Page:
Tuesday, 5 March 2013

Fitch says Ontario Housing is Overvalued by 21%

Just as BMO returned its 2.99% fixed mortgage, Flaherty resumed his debt warning campaign. One may wonder whether Jim will tighten the mortgage rules yet again. At the same time another alarm about Canadian housing bubble comes from a global rating agency Fitch. 

American-based agency Fitch says house prices are overvalued by approximately 20 per cent in real terms across Canada, with regional variations.

“Because of the effects of inflation and price momentum, it is not expected that prices would drop by this amount,” said the Fitch report. “If growth halted and prices began to drop, it would be expected to take several years for home prices to revert to their sustainable values, depending on a number of factors such as government support and credit availability. With this time frame, the actual observed decline in prices could be as low as 10 per cent.”

It said rises in prices have continued with small corrections since 1996, and specifically since 2008 have risen when underlying fundamentals suggest that growth is unsupportable.

It said the Ontario market is overvalued by 21 per cent, Alberta by 15 per cent, British Columbia by 26 per cent and Quebec by 26 per cent.
“Actual nominal declines could range from the low single digits (for Alberta), up to more than 15 per cent (for B.C. and Quebec) over the next several years assuming values start falling immediately and taking into account inflation and other market dynamics,” said Fitch.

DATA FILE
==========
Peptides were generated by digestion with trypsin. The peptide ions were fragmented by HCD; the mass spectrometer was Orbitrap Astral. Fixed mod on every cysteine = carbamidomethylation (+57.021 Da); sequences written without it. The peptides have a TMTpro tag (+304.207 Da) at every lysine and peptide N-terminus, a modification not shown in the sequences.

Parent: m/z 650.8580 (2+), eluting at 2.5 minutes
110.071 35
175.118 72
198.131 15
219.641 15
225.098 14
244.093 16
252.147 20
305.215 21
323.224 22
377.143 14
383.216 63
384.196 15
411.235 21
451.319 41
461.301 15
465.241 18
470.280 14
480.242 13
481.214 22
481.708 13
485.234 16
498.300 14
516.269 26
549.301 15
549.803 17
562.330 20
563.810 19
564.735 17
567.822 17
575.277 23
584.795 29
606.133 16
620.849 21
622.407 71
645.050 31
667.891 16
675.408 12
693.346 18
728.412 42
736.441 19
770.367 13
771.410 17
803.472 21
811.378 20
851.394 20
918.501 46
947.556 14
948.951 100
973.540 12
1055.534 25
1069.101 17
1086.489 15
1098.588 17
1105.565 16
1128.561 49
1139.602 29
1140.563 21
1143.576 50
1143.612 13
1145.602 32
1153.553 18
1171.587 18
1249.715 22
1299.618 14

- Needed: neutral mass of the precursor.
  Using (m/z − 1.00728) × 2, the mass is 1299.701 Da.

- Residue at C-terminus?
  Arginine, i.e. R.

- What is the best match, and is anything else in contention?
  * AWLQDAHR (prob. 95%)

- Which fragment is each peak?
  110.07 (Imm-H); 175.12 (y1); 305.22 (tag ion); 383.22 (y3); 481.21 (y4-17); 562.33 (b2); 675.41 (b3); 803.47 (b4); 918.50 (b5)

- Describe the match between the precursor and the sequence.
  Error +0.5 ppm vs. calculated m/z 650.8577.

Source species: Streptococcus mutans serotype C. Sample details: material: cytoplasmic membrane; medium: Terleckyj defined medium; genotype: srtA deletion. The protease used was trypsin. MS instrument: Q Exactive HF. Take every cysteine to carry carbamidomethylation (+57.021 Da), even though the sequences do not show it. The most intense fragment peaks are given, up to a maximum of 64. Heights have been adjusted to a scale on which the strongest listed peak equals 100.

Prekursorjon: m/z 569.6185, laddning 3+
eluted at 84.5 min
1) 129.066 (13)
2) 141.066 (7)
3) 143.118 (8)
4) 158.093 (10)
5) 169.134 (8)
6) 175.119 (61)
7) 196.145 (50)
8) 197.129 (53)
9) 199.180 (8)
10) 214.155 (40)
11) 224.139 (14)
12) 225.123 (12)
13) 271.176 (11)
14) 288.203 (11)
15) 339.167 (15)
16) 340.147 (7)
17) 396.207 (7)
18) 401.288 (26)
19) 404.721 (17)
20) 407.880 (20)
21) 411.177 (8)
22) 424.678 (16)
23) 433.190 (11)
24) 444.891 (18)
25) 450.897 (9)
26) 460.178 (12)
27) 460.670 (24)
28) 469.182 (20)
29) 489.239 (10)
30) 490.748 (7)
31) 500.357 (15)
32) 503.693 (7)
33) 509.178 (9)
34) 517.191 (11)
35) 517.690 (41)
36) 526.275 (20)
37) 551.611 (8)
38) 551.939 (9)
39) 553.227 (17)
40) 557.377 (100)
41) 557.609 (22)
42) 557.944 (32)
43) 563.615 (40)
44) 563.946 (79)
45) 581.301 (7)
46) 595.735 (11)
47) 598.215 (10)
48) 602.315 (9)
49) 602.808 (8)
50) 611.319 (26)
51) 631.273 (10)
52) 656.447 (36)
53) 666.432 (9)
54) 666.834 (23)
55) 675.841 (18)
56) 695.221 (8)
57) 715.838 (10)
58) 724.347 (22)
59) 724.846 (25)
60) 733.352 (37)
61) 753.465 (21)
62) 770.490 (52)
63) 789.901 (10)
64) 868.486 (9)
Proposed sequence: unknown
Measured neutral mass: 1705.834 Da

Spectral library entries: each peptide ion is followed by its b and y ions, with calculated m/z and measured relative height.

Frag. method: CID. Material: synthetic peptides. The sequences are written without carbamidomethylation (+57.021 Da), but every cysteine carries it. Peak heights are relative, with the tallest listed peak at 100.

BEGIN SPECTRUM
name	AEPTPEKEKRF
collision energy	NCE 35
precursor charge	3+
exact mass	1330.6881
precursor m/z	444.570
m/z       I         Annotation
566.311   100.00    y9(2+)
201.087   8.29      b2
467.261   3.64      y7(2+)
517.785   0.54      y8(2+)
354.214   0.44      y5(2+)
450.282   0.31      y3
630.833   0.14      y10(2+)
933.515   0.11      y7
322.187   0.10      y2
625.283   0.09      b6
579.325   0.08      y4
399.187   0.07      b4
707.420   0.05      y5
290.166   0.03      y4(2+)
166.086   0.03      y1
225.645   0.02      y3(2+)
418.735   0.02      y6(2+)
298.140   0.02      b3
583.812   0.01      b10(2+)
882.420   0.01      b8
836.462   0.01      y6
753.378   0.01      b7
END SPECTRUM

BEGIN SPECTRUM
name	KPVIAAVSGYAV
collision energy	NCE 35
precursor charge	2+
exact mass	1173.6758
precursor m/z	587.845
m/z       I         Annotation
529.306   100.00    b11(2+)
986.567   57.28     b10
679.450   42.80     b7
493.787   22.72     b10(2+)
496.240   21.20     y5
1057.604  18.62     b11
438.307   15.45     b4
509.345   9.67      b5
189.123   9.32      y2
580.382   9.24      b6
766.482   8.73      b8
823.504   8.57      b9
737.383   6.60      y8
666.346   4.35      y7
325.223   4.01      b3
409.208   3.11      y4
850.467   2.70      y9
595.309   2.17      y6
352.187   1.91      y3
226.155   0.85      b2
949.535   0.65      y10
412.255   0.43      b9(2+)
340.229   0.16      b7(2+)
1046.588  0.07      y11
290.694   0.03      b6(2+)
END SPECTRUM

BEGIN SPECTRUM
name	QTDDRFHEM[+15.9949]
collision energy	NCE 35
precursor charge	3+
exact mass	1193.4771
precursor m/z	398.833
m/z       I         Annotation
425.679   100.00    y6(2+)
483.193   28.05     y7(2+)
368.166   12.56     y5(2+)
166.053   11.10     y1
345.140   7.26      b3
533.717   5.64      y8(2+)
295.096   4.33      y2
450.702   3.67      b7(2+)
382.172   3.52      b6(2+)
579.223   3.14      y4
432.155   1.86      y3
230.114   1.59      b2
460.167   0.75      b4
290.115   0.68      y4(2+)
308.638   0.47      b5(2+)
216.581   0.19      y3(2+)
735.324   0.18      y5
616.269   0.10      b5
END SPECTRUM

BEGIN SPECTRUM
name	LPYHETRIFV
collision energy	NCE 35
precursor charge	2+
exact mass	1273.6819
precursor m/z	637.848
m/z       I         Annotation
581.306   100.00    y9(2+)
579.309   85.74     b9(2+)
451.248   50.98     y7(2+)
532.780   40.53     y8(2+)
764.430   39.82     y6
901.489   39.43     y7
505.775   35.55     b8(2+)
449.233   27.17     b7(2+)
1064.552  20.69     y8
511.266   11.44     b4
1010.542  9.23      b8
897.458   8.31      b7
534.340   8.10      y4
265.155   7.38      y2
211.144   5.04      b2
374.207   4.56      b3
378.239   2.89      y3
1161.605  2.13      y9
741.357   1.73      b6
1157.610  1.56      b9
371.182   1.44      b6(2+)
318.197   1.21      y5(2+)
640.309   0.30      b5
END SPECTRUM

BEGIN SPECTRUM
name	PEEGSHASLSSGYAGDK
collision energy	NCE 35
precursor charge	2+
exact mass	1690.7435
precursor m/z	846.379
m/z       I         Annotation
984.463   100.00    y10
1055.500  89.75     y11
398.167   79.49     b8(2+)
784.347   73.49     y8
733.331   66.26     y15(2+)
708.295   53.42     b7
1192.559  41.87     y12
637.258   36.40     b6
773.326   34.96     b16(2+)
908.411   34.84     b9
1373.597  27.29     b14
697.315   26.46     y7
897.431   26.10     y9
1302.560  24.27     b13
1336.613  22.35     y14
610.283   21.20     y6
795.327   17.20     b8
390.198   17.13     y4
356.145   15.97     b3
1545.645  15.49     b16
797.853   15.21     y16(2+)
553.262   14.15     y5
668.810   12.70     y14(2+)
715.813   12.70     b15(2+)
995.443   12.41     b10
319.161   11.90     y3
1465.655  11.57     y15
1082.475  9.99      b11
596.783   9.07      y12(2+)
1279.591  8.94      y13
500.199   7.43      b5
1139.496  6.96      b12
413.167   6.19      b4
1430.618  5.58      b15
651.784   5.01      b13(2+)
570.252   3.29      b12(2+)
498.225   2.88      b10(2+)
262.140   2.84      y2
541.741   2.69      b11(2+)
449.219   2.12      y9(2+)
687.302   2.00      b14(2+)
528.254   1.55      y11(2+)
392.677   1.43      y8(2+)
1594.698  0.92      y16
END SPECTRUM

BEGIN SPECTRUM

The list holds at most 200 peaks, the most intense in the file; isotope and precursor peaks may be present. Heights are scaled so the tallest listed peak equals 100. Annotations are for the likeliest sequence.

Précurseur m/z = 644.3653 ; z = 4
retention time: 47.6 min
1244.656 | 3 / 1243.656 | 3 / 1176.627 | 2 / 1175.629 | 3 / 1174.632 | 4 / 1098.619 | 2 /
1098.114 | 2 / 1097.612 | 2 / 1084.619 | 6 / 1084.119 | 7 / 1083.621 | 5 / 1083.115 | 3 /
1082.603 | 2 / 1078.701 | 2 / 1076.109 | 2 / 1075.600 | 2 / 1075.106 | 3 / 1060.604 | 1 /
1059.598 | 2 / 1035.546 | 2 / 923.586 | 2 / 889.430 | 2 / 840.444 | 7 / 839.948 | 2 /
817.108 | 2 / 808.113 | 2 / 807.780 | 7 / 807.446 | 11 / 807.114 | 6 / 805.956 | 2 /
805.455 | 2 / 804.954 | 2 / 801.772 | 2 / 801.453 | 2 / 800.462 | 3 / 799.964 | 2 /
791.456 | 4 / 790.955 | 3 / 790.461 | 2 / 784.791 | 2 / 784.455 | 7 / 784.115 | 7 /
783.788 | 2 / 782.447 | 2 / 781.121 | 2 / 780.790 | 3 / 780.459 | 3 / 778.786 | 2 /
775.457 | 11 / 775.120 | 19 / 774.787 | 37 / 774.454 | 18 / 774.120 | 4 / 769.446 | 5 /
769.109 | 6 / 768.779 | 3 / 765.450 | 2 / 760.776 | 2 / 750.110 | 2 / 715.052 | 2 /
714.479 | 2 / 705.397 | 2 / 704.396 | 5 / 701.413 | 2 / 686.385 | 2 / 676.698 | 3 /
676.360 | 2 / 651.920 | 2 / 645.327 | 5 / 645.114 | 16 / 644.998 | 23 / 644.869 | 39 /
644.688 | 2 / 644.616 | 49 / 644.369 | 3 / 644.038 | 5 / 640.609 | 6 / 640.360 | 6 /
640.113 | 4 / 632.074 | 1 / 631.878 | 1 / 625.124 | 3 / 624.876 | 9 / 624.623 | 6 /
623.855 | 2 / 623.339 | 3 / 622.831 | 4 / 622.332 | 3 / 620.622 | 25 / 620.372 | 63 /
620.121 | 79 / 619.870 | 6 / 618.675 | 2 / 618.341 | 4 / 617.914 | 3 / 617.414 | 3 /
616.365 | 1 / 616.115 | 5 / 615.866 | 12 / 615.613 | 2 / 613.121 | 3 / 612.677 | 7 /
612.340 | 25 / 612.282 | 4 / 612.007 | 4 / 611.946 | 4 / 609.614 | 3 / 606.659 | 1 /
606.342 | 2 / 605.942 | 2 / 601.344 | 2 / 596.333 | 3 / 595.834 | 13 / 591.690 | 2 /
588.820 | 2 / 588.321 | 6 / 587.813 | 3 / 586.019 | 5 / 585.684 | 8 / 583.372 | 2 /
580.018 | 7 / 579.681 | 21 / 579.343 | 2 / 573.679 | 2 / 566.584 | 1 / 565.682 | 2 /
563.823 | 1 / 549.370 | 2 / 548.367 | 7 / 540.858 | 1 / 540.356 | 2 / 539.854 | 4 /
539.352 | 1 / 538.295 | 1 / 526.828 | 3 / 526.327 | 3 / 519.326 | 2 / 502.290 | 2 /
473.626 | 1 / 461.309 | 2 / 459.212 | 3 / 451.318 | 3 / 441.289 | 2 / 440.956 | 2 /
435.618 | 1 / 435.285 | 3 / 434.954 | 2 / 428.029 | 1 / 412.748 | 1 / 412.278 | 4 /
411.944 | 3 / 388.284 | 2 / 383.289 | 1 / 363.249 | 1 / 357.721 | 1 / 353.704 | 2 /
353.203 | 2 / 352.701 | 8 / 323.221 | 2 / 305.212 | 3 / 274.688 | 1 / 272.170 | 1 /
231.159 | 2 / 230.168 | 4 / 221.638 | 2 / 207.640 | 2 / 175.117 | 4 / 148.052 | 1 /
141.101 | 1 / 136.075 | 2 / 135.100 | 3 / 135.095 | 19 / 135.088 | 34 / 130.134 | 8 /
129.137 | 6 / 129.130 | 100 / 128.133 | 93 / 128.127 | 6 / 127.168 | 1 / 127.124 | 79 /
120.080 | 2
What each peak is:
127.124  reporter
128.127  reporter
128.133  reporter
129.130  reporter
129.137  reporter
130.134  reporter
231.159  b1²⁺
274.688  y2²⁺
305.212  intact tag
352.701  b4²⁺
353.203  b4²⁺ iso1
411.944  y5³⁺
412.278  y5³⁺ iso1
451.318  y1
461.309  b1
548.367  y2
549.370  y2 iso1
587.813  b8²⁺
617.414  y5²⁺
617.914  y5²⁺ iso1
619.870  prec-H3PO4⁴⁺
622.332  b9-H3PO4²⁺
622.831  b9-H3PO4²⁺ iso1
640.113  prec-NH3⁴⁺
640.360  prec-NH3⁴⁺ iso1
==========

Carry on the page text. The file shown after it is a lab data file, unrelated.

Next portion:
“Of the four major provinces, Fitch estimates Alberta to be the least overvalued. This is largely attributable to a correction in prices that has kept values below their 2007 peak. A boom in construction on the back of rising oil prices in the years leading up to the financial crisis left Alberta‘s housing market especially vulnerable to macroeconomic shocks. When crude oil prices fell in 2008 triggering a rise in local unemployment, the excess inventory generated by the increase in new construction compounded the negative effect on home prices.”

Fitch says that Ontario housing is overvalued by 21%, but most of the declines are not going to be in Windsor or Kitchener. Toronto will take the biggest hit. Downtown condos will be hit even more. Expect the media to focus on the nominal price declines in the future while ignoring the real declines adjusted for inflation. 

To summarize, so far this year we have IMF predicting 10% to 15%  overvaluation, BMO predicting a moderate correction, Carney calling for more housing adjustmentTD expecting a 2.5% drop in Toronto housing prices and now Fitch comes along with the gloomiest forecasts of all, a 20% overvaluation in the Canadian real estate. 



The information presented on this website is purely for entertainment purposes and should not be considered as an investment advice or any kind of advice at all. Statistics presented on this site are not guaranteed to be accurate, and there could be errors in the information presented on this site. However authors do try to present information as accurately as possible. The opinions of the authors and commentators are just that, opinions! Please always make up your own mind about things in life, and never take things for granted, including on this site. Hope you have a great day!

Contact Me

You can reach the authors of this site by emailing to: torontocondobubble (at) gmail.com Authors of this website try to cite all their information sources to the best of their abilities. If for some reason you believe we infringed on your copyright, please email us and we will fix it as soon as possible!

Privacy Policy

Please familiarize yourself with our Privacy Policy